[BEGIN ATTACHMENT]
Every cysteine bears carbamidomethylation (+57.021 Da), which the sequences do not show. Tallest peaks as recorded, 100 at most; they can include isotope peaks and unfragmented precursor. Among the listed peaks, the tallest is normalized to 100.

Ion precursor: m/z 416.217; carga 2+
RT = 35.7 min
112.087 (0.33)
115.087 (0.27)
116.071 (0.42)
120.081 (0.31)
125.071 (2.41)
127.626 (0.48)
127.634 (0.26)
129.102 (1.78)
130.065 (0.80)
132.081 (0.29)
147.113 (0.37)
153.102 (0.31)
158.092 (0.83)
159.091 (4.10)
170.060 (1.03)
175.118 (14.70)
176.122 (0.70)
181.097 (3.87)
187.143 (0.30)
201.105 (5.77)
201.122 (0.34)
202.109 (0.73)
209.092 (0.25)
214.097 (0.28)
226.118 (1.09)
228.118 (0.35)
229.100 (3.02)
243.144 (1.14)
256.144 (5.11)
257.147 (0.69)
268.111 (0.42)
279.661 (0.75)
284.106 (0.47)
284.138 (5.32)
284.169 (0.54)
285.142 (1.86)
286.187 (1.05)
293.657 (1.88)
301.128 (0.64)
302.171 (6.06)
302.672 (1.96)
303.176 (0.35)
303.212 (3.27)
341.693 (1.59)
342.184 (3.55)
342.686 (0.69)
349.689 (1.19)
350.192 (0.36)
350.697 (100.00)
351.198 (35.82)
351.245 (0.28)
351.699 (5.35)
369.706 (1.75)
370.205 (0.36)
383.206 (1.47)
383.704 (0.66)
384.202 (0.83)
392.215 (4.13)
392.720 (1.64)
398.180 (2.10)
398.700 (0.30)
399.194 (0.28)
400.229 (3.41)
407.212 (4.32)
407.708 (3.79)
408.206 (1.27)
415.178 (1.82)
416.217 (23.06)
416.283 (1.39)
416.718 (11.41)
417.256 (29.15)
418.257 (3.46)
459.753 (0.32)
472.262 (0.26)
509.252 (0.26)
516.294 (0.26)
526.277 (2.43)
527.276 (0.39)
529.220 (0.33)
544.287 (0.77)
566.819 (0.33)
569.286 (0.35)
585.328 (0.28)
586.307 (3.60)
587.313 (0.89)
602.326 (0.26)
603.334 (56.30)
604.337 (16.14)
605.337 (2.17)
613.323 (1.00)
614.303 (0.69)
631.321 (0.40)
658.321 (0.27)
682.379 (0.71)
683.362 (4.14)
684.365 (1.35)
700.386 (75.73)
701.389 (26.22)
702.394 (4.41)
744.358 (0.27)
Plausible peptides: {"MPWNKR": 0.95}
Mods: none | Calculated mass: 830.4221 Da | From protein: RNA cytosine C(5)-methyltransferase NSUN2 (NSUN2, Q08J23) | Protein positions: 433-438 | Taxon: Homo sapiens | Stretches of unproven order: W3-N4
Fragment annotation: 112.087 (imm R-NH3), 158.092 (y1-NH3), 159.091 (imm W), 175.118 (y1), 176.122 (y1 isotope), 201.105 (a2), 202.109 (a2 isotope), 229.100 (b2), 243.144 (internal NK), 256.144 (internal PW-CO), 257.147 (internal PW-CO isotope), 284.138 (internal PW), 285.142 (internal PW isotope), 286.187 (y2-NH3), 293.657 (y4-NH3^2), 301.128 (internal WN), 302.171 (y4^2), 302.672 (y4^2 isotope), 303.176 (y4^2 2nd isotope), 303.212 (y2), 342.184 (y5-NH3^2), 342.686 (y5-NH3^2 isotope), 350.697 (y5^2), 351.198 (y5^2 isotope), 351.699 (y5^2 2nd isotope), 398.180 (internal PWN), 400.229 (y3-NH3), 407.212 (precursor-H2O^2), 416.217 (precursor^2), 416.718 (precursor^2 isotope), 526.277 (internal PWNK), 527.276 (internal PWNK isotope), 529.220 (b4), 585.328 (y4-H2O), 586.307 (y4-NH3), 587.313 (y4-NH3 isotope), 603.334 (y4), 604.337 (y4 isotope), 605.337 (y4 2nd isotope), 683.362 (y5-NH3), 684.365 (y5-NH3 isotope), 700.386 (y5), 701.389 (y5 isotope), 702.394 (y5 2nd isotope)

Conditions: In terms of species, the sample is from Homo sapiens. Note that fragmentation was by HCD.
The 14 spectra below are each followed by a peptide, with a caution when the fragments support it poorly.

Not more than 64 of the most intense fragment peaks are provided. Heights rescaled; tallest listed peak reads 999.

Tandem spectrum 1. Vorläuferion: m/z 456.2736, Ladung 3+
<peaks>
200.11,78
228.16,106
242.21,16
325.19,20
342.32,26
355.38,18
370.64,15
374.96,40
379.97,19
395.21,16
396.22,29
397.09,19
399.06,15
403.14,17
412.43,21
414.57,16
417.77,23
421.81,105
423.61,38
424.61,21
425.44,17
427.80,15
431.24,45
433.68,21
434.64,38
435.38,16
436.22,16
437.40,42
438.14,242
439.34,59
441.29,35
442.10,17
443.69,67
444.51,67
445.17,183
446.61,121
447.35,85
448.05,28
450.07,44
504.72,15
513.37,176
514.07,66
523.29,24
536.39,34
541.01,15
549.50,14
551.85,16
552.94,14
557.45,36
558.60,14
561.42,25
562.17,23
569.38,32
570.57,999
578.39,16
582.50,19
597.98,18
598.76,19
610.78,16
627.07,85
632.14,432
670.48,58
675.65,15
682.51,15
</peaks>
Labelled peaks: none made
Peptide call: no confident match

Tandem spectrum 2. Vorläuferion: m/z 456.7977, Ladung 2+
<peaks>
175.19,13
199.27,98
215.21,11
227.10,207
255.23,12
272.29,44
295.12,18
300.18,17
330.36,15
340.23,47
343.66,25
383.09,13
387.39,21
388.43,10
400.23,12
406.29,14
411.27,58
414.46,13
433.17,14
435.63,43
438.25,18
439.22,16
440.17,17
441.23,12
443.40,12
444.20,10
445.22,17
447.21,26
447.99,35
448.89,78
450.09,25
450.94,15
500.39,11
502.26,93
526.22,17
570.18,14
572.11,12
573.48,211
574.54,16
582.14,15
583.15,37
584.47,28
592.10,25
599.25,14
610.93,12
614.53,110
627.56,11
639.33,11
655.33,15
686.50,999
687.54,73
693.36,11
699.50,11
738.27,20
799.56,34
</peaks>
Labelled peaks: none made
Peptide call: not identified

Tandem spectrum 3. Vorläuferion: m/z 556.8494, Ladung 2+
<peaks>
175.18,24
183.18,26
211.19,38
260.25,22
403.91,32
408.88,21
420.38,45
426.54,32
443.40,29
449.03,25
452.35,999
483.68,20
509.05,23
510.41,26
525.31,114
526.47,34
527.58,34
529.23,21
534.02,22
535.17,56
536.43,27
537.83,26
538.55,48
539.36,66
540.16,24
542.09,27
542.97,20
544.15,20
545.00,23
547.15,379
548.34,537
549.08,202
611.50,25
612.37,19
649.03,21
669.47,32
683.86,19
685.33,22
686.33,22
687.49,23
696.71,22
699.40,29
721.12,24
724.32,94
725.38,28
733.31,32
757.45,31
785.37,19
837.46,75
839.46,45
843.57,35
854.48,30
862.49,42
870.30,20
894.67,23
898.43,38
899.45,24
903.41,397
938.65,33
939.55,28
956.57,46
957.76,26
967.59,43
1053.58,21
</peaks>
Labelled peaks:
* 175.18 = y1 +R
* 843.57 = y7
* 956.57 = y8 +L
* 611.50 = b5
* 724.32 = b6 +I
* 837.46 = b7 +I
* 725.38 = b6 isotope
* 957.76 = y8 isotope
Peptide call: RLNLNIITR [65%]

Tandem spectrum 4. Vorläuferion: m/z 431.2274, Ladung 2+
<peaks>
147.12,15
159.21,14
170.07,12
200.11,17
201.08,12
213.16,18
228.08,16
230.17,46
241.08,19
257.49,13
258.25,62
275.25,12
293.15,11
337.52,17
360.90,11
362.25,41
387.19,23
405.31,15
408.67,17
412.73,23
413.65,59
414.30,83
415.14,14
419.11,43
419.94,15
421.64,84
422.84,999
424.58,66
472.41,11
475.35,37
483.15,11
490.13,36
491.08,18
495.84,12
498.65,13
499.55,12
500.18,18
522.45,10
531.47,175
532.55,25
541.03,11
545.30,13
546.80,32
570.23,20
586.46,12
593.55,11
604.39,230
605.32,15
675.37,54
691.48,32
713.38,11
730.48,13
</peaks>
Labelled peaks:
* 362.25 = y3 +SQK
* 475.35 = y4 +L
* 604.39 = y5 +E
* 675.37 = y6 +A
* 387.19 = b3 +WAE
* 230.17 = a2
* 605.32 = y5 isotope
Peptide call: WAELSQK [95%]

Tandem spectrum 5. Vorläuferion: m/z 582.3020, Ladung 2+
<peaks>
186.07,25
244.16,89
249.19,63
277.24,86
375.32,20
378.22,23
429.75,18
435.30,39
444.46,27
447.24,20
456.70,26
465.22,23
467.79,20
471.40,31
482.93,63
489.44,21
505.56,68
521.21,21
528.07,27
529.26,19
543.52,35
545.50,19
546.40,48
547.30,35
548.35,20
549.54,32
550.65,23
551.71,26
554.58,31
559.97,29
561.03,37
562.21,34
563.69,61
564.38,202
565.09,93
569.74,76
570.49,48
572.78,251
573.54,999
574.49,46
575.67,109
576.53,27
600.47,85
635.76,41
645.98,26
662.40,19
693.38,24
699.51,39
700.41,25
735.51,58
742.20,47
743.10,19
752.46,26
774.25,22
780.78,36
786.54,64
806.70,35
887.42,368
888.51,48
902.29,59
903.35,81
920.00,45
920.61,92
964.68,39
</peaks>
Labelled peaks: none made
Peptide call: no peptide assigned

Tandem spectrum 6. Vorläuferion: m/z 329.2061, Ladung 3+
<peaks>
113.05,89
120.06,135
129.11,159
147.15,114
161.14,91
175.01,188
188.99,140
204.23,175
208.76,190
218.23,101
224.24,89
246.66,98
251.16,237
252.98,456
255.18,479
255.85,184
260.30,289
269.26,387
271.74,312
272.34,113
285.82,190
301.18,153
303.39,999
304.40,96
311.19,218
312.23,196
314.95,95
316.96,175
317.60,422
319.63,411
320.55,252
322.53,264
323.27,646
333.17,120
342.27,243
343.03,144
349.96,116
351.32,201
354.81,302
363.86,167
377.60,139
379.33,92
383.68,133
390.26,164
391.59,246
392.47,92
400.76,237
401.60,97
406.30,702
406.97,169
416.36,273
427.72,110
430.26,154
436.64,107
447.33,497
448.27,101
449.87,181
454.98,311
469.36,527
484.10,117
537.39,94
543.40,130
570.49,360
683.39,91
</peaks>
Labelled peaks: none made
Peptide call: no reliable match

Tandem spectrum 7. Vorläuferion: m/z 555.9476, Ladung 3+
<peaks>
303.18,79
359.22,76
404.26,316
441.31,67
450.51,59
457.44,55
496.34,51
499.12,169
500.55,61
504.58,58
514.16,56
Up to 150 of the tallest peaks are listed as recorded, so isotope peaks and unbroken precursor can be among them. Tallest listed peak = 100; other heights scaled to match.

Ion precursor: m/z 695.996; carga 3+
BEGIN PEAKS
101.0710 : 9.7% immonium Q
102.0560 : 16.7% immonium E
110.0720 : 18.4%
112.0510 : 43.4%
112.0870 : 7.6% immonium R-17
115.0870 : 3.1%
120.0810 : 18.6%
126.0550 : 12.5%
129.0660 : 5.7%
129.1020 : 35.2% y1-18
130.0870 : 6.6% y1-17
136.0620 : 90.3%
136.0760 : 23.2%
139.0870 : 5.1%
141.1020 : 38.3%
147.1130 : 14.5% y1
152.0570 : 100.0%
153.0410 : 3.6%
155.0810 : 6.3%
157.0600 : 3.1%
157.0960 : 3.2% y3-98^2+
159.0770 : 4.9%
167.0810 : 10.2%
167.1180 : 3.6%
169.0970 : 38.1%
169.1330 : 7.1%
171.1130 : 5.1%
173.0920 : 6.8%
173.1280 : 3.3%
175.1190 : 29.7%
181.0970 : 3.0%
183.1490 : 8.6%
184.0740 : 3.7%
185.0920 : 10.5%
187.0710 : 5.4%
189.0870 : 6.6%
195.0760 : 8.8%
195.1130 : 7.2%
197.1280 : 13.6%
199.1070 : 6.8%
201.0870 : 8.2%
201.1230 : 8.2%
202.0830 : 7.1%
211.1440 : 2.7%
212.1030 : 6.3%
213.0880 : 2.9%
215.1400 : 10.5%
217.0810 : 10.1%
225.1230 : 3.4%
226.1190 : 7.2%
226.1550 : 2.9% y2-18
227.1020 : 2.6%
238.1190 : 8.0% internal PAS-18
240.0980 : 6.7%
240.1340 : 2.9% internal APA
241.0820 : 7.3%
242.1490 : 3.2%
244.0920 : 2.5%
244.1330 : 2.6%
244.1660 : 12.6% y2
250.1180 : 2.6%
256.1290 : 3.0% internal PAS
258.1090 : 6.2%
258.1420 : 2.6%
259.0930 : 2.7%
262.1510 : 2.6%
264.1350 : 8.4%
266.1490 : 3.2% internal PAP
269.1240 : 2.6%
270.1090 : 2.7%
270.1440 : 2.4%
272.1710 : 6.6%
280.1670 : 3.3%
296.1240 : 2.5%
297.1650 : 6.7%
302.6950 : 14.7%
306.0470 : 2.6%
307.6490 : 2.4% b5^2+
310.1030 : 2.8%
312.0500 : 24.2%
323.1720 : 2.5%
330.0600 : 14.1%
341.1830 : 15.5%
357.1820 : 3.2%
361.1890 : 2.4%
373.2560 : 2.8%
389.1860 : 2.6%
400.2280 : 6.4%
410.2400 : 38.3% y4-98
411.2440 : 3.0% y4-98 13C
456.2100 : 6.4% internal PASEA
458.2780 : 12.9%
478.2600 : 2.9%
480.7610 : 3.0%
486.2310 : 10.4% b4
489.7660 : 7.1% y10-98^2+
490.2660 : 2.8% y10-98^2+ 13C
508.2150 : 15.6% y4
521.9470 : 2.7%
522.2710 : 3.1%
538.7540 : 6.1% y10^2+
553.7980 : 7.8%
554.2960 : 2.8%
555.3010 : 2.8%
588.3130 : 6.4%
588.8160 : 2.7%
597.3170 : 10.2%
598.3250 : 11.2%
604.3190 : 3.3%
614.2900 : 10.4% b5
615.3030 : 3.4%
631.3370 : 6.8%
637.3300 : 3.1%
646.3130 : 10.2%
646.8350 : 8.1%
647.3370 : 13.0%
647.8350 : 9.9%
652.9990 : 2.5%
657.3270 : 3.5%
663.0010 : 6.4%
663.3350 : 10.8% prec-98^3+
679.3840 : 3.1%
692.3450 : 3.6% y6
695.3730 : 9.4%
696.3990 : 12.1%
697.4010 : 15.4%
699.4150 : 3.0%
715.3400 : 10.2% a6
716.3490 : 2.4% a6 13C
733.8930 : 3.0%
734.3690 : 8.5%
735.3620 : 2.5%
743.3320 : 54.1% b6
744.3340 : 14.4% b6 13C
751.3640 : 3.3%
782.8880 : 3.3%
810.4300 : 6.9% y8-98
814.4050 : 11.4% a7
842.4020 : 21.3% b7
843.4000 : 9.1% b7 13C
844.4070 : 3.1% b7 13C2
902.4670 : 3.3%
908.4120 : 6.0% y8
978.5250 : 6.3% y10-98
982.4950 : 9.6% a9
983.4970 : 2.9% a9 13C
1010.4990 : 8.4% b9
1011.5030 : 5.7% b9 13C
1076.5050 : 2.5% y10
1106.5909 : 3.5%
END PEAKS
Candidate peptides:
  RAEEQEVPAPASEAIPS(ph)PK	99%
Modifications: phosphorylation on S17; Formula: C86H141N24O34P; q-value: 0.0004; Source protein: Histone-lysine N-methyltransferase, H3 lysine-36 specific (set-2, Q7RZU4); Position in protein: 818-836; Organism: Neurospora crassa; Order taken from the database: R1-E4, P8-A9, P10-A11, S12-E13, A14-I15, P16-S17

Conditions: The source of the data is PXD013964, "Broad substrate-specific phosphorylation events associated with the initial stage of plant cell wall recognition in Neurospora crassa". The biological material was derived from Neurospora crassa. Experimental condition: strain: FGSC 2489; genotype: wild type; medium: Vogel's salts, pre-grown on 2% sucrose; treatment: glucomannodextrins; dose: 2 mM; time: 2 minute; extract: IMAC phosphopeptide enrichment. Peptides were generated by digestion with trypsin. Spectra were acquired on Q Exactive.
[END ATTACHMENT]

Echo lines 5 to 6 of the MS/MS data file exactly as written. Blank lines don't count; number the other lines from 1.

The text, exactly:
115.087 (0.27)
116.071 (0.42)